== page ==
In other words, $61 billion is a cumulative four-year number. Of course, the state doesn’t actually enact or balance budgets in four-year chunks. Cuomo might as well have conjured a 10-year figure and claimed, say, a quarter-trillion dollar budget gap, for all the relevance it would have to the current situation.
By the way, Cuomo’s multi-year budget gap projection is further inflated by assuming that, from FY 2022 through FY 2024, state spending will increase by an average of four percent a year—double his self-imposed spending cap.
Which is not to say that the state does not have a long-term problem. As explained here, even if Cuomo makes $10 billion in recurring annual spending cuts, or receives $10 billion in federal aid every year through FY 2024, he will still need to close a budget gap of $7.4 billion in FY 2022, rising to $9.3 billion in FY 2023, and then $8.8 billion in FY 2024. If he gets $10 billion as a one-shot this year, those out-year budget gaps would peak at nearly $20 billion, easily the biggest shortfalls the state has ever faced.
In reality, whatever aid Cuomo gets from the feds will be a stopgap—a bridge to nowhere, unless he gets busy reducing spending to the levels that can be supported in a severe recession. The alternative is to raise taxes—a step made much more risky in the wake of the new federal Tax Cuts and Jobs Act (TCJA) of 2017, which capped state and local tax (SALT) deductions at $10,000.
And speaking of SALT, Cuomo inflated another balloon yesterday when he claimed that the cap on state and local tax deductions “cost New York State $29 billion.” This wasn’t an offhand slip of the tongue; the number was even included in one of his slides.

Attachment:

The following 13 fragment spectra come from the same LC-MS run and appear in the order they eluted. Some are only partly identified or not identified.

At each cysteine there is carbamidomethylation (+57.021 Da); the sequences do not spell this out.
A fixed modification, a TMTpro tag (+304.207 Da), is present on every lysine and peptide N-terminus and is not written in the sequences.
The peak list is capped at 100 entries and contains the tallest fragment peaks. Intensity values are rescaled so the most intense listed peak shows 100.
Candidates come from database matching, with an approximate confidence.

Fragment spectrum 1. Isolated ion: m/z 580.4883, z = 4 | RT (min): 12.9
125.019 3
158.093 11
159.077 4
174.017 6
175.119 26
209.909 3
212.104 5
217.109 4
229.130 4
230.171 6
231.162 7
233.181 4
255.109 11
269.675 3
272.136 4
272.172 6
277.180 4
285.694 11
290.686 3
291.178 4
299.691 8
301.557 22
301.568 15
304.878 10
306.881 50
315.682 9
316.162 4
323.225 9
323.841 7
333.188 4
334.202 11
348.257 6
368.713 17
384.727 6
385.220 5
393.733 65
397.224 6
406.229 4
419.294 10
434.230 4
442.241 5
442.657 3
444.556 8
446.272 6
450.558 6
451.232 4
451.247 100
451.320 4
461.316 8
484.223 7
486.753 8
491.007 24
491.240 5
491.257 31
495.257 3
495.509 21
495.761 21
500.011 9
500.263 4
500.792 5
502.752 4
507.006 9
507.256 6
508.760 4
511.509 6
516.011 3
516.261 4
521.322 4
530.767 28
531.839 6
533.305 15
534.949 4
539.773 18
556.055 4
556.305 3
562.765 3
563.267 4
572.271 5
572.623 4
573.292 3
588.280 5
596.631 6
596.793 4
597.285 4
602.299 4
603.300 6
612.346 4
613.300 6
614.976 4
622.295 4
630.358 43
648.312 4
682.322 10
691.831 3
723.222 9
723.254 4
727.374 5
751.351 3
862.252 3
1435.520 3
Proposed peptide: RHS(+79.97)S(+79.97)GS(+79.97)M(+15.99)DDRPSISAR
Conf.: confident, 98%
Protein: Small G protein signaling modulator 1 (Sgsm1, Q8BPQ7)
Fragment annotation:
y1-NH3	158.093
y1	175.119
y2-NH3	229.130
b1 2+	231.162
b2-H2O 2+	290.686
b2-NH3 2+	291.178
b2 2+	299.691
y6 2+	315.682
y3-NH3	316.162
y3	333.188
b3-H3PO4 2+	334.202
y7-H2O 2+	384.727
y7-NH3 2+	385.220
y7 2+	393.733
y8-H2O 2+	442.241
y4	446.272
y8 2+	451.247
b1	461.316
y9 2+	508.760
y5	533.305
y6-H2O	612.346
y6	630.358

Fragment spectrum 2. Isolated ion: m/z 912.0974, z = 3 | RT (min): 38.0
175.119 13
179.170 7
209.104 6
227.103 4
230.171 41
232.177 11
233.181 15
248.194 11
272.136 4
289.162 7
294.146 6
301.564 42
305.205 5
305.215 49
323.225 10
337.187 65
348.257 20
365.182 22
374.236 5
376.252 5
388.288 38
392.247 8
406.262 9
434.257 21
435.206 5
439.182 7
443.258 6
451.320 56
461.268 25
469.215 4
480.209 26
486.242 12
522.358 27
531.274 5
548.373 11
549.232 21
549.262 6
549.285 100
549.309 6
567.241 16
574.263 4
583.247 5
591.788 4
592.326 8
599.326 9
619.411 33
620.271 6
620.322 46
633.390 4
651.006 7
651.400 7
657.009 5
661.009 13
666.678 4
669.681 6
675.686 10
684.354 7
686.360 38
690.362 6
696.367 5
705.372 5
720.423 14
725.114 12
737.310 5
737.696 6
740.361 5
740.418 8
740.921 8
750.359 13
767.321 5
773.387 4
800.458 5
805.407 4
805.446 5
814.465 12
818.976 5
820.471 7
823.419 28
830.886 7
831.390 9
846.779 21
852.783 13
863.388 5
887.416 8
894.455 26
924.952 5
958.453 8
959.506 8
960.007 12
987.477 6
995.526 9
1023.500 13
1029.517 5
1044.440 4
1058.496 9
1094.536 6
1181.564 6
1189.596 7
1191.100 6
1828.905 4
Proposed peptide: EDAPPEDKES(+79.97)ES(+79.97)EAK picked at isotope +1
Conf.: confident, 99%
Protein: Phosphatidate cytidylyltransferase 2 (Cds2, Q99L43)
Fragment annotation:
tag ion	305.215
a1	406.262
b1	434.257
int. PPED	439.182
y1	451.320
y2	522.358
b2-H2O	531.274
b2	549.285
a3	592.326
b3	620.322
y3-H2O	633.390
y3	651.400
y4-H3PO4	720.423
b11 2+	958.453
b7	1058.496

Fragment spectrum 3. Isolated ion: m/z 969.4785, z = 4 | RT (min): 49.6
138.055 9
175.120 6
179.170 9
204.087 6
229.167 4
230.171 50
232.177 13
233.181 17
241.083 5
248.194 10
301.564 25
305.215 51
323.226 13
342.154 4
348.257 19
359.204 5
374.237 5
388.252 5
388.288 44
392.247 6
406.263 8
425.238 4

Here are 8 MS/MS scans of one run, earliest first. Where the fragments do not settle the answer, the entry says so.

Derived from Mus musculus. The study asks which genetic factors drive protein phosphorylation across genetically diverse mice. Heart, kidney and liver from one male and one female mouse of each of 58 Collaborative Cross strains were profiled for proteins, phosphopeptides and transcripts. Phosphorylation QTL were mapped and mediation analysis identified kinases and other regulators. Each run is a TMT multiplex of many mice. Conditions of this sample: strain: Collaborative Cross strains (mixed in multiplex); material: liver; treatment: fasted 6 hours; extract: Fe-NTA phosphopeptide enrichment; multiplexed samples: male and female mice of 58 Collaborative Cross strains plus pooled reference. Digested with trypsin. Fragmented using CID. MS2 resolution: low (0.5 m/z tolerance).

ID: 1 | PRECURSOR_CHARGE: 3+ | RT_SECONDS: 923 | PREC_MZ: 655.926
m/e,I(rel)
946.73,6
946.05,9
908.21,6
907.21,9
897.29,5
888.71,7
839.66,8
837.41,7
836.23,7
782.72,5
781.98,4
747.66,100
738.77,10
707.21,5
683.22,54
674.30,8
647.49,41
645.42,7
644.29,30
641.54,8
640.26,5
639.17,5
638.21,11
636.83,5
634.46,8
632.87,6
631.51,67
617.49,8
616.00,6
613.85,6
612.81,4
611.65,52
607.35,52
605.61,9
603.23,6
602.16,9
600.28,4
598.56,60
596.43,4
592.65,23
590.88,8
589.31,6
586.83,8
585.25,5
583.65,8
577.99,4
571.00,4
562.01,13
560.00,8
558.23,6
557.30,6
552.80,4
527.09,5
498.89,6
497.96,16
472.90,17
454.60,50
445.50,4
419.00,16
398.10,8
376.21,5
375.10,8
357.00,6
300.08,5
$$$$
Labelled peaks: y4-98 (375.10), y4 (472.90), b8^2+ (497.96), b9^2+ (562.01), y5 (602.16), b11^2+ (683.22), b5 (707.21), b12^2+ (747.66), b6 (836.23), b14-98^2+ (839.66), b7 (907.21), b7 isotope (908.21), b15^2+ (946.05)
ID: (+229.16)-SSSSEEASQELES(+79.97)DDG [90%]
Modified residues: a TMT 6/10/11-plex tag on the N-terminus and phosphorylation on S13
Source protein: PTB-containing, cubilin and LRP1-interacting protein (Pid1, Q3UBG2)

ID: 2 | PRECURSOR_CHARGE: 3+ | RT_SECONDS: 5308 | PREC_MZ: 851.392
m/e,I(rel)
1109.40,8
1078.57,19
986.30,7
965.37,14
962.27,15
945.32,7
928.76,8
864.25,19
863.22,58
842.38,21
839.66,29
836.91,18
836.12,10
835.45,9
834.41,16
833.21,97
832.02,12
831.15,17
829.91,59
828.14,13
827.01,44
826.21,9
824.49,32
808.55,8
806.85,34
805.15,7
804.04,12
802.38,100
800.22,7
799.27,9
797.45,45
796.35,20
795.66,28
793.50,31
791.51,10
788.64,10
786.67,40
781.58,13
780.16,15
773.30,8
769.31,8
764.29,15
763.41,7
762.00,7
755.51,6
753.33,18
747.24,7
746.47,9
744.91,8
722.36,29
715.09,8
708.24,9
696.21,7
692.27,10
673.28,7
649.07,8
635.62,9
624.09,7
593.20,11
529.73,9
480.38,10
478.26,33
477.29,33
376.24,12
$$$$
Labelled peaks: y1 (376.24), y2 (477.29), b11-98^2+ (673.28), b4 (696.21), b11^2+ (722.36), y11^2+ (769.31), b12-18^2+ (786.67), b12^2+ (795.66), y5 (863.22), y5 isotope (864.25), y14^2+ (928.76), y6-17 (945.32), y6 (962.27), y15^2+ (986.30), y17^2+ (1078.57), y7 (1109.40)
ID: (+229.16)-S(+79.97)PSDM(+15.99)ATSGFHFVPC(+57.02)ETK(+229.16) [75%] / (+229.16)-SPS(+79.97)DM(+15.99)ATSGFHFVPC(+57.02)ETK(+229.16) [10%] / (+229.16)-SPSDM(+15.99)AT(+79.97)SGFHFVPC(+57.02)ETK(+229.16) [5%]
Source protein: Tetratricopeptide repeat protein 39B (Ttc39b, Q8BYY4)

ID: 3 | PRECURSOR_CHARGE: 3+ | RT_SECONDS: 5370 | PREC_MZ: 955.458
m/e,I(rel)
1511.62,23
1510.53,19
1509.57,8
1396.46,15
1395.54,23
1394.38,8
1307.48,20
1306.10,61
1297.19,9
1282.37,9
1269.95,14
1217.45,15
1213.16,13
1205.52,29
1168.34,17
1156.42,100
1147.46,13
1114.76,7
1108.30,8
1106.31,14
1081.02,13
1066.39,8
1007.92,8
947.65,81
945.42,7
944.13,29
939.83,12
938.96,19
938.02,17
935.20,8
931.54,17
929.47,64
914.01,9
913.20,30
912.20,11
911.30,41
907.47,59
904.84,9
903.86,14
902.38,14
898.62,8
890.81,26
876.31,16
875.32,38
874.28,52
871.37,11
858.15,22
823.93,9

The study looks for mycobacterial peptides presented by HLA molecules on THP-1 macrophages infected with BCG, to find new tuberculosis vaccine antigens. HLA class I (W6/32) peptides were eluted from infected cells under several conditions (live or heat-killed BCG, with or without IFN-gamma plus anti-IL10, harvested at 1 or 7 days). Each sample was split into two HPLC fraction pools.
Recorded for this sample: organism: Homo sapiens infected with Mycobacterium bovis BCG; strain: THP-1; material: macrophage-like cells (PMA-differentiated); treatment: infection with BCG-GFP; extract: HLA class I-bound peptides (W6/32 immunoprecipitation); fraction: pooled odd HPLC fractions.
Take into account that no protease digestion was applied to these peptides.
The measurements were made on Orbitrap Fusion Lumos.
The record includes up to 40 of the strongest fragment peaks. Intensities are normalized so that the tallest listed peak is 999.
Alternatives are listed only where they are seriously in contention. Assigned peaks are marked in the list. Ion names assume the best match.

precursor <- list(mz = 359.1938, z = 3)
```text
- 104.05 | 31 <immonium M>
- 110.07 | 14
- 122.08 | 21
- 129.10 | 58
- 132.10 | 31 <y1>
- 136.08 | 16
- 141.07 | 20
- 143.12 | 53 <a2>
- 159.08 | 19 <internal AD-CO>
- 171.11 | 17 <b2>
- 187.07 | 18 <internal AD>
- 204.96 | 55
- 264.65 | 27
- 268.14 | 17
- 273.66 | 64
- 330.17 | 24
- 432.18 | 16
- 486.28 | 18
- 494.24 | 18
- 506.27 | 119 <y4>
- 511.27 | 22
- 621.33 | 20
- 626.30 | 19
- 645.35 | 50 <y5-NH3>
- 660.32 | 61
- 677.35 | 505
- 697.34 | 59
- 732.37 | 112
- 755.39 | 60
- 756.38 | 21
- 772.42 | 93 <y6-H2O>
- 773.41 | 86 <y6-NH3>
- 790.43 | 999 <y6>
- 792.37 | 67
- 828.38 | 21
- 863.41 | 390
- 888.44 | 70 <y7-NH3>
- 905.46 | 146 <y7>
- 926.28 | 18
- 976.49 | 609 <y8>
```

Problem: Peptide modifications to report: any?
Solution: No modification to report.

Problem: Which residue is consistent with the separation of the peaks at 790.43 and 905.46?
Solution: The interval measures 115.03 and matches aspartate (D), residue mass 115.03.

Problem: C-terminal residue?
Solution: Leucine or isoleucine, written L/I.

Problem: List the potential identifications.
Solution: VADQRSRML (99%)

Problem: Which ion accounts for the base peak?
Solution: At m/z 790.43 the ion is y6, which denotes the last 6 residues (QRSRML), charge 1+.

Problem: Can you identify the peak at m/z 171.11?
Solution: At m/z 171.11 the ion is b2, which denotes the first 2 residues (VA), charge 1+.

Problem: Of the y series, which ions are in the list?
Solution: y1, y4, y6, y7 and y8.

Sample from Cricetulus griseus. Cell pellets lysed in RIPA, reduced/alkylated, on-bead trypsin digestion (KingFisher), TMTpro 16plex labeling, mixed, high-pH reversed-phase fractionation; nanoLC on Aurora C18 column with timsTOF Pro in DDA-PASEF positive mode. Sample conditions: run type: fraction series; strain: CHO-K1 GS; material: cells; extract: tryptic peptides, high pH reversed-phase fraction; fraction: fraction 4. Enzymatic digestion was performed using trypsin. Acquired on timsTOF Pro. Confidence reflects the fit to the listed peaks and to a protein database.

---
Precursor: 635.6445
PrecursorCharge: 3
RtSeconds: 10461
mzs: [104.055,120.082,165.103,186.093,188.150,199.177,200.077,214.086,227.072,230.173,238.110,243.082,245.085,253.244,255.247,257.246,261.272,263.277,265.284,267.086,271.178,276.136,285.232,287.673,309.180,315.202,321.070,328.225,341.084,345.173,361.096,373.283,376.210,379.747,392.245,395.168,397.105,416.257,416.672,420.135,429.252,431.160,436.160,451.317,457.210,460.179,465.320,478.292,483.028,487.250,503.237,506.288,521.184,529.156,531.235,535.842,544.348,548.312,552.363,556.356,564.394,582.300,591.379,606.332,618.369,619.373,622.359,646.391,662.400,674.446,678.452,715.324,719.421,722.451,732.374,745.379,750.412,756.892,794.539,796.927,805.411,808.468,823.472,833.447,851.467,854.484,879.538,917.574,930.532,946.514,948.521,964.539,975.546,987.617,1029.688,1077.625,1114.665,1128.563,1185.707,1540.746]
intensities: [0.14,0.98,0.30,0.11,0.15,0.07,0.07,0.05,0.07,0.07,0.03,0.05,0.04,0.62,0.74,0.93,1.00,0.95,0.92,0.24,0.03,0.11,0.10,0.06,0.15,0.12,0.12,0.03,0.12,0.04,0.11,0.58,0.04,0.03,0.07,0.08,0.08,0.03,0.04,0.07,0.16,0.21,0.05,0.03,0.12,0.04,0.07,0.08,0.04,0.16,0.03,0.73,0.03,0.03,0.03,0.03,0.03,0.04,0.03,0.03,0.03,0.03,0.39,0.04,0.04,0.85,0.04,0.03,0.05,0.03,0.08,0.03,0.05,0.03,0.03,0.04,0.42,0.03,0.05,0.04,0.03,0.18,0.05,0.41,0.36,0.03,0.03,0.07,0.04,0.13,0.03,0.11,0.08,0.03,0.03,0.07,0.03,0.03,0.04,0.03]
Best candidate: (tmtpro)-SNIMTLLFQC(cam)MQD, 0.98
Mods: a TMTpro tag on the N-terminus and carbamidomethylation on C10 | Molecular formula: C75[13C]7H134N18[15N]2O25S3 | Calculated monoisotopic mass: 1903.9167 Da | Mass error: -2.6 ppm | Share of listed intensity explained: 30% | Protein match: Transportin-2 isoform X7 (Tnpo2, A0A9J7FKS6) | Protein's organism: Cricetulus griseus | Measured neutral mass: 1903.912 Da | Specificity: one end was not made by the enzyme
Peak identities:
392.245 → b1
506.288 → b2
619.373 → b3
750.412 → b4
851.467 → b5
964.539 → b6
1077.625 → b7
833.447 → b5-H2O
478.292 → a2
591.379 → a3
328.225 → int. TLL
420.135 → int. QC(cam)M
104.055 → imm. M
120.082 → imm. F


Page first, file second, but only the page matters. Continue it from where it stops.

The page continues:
As explained here, the governor has been distorting and exaggerating the impact of the SALT cap almost from the moment the TCJA passed in late 2017. But the $29 billion figure is a further inflation—more than double the added cost Cuomo previously claimed the bill had imposed on New Yorkers.
So where does $29 billion come from? It’s the difference between the amount of total federal taxes generated by New York residents and the amount of federal aid flowing back into New York. This is wildly misleading, even by the governor’s fast-and-loose standards.
As expected, House Democrats under Speaker Nancy Pelosi have introduced and are expected to pass a massive new stimulus bill that would give the state alone $34 billion—enough to cover all of his projected budget gaps for three years—while also setting aside more than $33 billion for New York City and other local governments. It also temporarily repealed the SALT cap.
This was pure political posturing, however. The next stimulus bill will require a deal between Pelosi and Senate Leader Mitch McConnell, whose members reportedly are increasingly resistant to doing a big aid package for states and have said that any subsequent stimulus package is unlikely until after Memorial Day. Assuming the two leaders can agree to a bill President Trump will sign, the resulting measure is likely to hand New York much, much less than the House version—although quite possibly still enough to help Cuomo avoid local aid cuts in the current fiscal year.
In any case, expect Cuomo to complain the aid is not nearly enough—and as part of the expectations game, to continue blowing balloons.